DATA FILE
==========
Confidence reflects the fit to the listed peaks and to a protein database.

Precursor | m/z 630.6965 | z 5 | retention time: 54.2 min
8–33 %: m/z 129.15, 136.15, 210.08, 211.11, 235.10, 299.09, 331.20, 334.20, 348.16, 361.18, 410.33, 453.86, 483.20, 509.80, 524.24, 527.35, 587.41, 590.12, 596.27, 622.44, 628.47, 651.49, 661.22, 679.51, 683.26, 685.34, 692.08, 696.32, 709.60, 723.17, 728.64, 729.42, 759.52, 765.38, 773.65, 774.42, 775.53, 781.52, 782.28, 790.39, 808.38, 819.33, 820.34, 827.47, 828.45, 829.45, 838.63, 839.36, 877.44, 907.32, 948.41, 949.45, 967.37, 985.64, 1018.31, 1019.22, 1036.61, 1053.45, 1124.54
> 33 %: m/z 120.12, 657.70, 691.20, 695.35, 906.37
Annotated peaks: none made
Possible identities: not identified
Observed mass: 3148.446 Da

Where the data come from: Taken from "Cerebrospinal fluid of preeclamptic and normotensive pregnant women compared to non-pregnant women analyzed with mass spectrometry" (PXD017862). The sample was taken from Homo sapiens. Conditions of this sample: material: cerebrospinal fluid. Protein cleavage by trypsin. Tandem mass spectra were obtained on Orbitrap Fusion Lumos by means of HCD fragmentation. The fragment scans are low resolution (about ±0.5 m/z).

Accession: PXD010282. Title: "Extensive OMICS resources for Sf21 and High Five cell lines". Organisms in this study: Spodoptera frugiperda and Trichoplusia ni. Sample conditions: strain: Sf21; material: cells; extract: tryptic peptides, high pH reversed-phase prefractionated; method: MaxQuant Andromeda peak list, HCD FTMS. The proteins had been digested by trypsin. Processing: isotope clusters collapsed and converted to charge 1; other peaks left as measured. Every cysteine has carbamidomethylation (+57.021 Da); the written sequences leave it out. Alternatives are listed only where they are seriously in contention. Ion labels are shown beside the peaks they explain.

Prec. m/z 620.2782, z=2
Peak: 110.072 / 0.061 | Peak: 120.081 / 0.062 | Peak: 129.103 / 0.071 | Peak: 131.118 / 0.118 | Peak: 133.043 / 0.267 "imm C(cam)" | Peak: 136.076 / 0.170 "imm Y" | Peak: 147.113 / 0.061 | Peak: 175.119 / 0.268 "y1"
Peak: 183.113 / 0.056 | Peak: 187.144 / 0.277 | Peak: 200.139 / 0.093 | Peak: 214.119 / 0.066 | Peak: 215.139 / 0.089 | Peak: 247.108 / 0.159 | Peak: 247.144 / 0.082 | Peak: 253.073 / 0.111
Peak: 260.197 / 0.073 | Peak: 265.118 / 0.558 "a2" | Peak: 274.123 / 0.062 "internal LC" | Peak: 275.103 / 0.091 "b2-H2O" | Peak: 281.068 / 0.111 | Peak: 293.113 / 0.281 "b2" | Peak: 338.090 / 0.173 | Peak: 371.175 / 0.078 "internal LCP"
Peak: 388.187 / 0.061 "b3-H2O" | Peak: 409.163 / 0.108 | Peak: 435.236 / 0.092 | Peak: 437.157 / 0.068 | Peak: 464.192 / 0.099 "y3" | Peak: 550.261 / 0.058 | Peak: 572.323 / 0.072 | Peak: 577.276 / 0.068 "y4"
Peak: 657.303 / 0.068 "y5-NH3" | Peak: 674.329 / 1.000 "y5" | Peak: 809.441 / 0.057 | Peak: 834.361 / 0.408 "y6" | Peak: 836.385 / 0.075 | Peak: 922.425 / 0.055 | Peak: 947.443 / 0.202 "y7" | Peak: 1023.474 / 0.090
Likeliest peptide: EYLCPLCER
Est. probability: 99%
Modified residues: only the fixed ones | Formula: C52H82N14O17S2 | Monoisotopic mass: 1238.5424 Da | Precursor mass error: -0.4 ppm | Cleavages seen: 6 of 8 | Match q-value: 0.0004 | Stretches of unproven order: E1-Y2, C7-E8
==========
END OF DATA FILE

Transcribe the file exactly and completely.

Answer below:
Confidence reflects the fit to the listed peaks and to a protein database.

Precursor | m/z 630.6965 | z 5 | retention time: 54.2 min
8–33 %: m/z 129.15, 136.15, 210.08, 211.11, 235.10, 299.09, 331.20, 334.20, 348.16, 361.18, 410.33, 453.86, 483.20, 509.80, 524.24, 527.35, 587.41, 590.12, 596.27, 622.44, 628.47, 651.49, 661.22, 679.51, 683.26, 685.34, 692.08, 696.32, 709.60, 723.17, 728.64, 729.42, 759.52, 765.38, 773.65, 774.42, 775.53, 781.52, 782.28, 790.39, 808.38, 819.33, 820.34, 827.47, 828.45, 829.45, 838.63, 839.36, 877.44, 907.32, 948.41, 949.45, 967.37, 985.64, 1018.31, 1019.22, 1036.61, 1053.45, 1124.54
> 33 %: m/z 120.12, 657.70, 691.20, 695.35, 906.37
Annotated peaks: none made
Possible identities: not identified
Observed mass: 3148.446 Da

Where the data come from: Taken from "Cerebrospinal fluid of preeclamptic and normotensive pregnant women compared to non-pregnant women analyzed with mass spectrometry" (PXD017862). The sample was taken from Homo sapiens. Conditions of this sample: material: cerebrospinal fluid. Protein cleavage by trypsin. Tandem mass spectra were obtained on Orbitrap Fusion Lumos by means of HCD fragmentation. The fragment scans are low resolution (about ±0.5 m/z).

Accession: PXD010282. Title: "Extensive OMICS resources for Sf21 and High Five cell lines". Organisms in this study: Spodoptera frugiperda and Trichoplusia ni. Sample conditions: strain: Sf21; material: cells; extract: tryptic peptides, high pH reversed-phase prefractionated; method: MaxQuant Andromeda peak list, HCD FTMS. The proteins had been digested by trypsin. Processing: isotope clusters collapsed and converted to charge 1; other peaks left as measured. Every cysteine has carbamidomethylation (+57.021 Da); the written sequences leave it out. Alternatives are listed only where they are seriously in contention. Ion labels are shown beside the peaks they explain.

Prec. m/z 620.2782, z=2
Peak: 110.072 / 0.061 | Peak: 120.081 / 0.062 | Peak: 129.103 / 0.071 | Peak: 131.118 / 0.118 | Peak: 133.043 / 0.267 "imm C(cam)" | Peak: 136.076 / 0.170 "imm Y" | Peak: 147.113 / 0.061 | Peak: 175.119 / 0.268 "y1"
Peak: 183.113 / 0.056 | Peak: 187.144 / 0.277 | Peak: 200.139 / 0.093 | Peak: 214.119 / 0.066 | Peak: 215.139 / 0.089 | Peak: 247.108 / 0.159 | Peak: 247.144 / 0.082 | Peak: 253.073 / 0.111
Peak: 260.197 / 0.073 | Peak: 265.118 / 0.558 "a2" | Peak: 274.123 / 0.062 "internal LC" | Peak: 275.103 / 0.091 "b2-H2O" | Peak: 281.068 / 0.111 | Peak: 293.113 / 0.281 "b2" | Peak: 338.090 / 0.173 | Peak: 371.175 / 0.078 "internal LCP"
Peak: 388.187 / 0.061 "b3-H2O" | Peak: 409.163 / 0.108 | Peak: 435.236 / 0.092 | Peak: 437.157 / 0.068 | Peak: 464.192 / 0.099 "y3" | Peak: 550.261 / 0.058 | Peak: 572.323 / 0.072 | Peak: 577.276 / 0.068 "y4"
Peak: 657.303 / 0.068 "y5-NH3" | Peak: 674.329 / 1.000 "y5" | Peak: 809.441 / 0.057 | Peak: 834.361 / 0.408 "y6" | Peak: 836.385 / 0.075 | Peak: 922.425 / 0.055 | Peak: 947.443 / 0.202 "y7" | Peak: 1023.474 / 0.090
Likeliest peptide: EYLCPLCER
Est. probability: 99%
Modified residues: only the fixed ones | Formula: C52H82N14O17S2 | Monoisotopic mass: 1238.5424 Da | Precursor mass error: -0.4 ppm | Cleavages seen: 6 of 8 | Match q-value: 0.0004 | Stretches of unproven order: E1-Y2, C7-E8